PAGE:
Graphical programming—or low-code/no-code programming—is excellent for education. When you’re trying to get an 8-year-old to understand programming logic and what software development can accomplish, the ability to create something concrete without spending months learning a programming language or debugging typing or syntax errors is powerful.
When you’re trying to develop a business application, one that has specific, pre-defined business logic associated with it, graphical programming will usually only get you 90% of the way there. When we’re talking about a business application, that isn’t enough. And in most graphical programming platforms, going from 90% to 100% is exceptionally hard.
Graphical programming means taking pre-written blocks of code that are exposed as graphical icons and can be drag-and-dropped onto an application canvas. It makes it possible for non-programmers to visually understand application logic. In an enterprise setting, this has often meant a business person asks a developer to create an application that adheres exactly to the graphical structure laid out in the low-code/no-code environment.
It turns out, though, that while this approach is great at getting approximately what the business person wanted, there’s usually some key functionality that’s missing or not working correctly. So while the developer can save some time getting the first 90% of the application done, he or she spends so much effort taking the application from “almost” to “done” that any productivity gains are lost.
In addition, most enterprise no-code platforms don’t end up being “no-code” at all. They usually include a “custom code” box where the developer can drop in code. In practice, many developers asked to use no-code platforms will just have three graphical icons on their canvas: start block, custom code filled with regular code, and then the end block. While asking schoolchildren to write code is a heavy lift, most professional software developers have no problem writing code from scratch.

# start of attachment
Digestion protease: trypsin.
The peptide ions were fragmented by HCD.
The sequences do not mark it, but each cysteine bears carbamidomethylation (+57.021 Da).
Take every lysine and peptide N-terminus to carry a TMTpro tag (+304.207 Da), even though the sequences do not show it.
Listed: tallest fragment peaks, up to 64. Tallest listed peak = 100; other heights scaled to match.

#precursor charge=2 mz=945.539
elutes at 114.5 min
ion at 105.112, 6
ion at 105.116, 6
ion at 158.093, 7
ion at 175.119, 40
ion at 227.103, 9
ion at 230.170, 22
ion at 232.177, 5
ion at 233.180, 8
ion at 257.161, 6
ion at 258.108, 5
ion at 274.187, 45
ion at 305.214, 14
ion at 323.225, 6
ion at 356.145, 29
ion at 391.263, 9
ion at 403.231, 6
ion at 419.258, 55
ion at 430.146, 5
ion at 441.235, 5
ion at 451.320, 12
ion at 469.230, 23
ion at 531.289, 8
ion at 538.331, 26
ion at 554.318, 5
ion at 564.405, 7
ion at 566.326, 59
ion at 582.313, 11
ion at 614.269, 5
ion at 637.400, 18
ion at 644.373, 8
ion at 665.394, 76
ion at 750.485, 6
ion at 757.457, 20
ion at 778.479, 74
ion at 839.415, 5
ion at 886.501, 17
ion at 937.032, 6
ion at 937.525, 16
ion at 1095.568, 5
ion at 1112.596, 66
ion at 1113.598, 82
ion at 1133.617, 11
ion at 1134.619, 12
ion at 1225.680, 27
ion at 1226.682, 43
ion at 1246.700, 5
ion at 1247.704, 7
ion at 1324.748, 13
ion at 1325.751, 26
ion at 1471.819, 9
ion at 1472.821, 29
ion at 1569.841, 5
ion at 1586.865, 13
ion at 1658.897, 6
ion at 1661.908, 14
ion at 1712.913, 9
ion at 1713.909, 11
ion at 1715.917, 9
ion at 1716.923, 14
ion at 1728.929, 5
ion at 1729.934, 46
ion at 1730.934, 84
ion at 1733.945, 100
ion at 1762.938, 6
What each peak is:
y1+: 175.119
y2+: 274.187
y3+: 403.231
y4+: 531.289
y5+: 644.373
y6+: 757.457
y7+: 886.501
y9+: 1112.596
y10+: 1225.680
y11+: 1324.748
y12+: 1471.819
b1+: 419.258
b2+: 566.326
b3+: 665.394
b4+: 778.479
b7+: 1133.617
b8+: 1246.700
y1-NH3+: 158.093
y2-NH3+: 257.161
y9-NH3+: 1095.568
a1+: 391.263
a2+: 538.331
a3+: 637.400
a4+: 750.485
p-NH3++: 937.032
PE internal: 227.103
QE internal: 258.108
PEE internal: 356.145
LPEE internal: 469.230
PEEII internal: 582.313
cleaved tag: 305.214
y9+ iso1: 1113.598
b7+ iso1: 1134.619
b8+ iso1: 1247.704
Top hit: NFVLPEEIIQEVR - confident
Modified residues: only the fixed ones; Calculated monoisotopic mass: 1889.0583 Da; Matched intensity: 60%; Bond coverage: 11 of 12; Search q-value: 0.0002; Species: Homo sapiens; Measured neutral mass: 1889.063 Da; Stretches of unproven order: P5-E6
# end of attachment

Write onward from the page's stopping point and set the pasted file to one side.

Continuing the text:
Opening the Black Box
The main problem with low-code/no-code options is that the individual code boxes can’t be changed. If there’s something interacting in an undesirable way with another part of your application or with your data, it’s very hard to debug.
From the outside, Agile Stacks might seem like just another graphical programming option because our Control Plane UI has icons representing whole applications and tools on the backend. It does give business people the visual interface they want by providing a graphical view of the entire application stack. But Agile Stacks does not have black boxes. Once a developer creates an application, he or she gets the code generated by the Agile Stacks’ platform and can go back in and edit where necessary to achieve the business goals or overcome infrastructure limitations.
Image: Agile Stacks' Control Plane UI translates what used to be CLI keystrokes to a click-to-deploy effort in minutes.
This provides the best of both worlds. Business leaders get their visual interface. Developers get a faster development environment—using graphical programming that will get you to 90% done faster than writing code from scratch. But those gains aren’t lost in an effort to get exactly the functionality your business needs: all of the generated code is available for editing in the Git repo we set up for you.
Want to see what you could do with an intuitive programming interface that still gives you 100% control over your final code? Try Agile Stacks.